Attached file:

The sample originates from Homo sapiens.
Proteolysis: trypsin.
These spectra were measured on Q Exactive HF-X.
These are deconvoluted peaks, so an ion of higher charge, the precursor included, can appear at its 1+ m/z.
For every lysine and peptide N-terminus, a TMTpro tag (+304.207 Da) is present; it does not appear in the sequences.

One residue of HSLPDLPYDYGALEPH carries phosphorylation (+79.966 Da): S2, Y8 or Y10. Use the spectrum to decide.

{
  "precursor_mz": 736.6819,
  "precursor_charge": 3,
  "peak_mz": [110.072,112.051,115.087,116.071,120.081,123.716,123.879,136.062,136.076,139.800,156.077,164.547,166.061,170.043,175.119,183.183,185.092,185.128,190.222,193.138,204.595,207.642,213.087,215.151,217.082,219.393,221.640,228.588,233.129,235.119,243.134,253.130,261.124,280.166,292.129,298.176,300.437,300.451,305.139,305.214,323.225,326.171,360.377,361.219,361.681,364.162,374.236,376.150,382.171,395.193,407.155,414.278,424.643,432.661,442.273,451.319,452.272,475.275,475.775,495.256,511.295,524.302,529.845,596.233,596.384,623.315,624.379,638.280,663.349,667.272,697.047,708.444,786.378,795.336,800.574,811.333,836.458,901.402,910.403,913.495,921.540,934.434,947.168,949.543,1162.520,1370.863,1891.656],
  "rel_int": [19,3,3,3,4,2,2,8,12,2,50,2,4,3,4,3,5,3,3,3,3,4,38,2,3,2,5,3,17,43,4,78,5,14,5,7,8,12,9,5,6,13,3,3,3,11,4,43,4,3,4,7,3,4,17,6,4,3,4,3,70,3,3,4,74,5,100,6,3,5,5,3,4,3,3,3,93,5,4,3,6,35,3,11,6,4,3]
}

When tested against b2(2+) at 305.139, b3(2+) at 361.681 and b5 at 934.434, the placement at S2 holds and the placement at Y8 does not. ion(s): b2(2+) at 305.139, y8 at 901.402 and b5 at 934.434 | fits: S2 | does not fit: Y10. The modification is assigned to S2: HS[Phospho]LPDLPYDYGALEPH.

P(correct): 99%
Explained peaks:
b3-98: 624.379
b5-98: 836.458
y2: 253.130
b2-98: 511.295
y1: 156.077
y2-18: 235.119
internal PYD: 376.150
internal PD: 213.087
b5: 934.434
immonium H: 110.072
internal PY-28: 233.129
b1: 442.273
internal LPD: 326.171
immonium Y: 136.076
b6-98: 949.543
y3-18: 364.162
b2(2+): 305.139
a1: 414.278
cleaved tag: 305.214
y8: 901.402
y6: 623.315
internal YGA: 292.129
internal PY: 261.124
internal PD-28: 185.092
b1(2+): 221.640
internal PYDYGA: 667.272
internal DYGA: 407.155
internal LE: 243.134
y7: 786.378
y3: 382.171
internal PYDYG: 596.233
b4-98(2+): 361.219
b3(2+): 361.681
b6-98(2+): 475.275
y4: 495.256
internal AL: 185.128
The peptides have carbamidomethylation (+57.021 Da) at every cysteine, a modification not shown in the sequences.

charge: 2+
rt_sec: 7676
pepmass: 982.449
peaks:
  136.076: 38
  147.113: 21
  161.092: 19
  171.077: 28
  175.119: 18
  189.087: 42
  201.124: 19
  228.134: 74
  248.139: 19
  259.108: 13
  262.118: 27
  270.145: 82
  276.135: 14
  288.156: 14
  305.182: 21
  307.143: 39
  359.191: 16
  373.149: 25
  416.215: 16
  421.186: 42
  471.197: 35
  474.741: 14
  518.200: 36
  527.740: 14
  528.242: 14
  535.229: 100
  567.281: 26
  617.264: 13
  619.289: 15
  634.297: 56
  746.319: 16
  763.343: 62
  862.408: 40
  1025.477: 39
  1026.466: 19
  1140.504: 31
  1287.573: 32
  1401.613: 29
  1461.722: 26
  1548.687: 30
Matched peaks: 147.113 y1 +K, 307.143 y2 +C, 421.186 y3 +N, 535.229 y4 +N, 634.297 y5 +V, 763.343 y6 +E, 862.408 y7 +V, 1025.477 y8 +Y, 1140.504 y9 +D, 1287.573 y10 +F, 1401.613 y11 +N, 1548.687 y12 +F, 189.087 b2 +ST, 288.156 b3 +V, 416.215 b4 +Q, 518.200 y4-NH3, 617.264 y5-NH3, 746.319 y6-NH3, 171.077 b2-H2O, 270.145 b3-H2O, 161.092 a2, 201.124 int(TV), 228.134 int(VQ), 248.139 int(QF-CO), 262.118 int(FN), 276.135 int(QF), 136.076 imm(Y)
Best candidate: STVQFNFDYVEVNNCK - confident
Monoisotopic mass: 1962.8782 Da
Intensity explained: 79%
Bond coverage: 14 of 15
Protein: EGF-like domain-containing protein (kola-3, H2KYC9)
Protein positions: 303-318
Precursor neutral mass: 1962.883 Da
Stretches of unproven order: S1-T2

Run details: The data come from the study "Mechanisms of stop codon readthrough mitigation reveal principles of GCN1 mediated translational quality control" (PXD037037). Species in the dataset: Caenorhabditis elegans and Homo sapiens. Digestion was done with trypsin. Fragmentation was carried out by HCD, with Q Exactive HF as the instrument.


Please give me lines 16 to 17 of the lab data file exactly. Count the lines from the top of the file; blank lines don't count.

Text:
b3-98: 624.379
b5-98: 836.458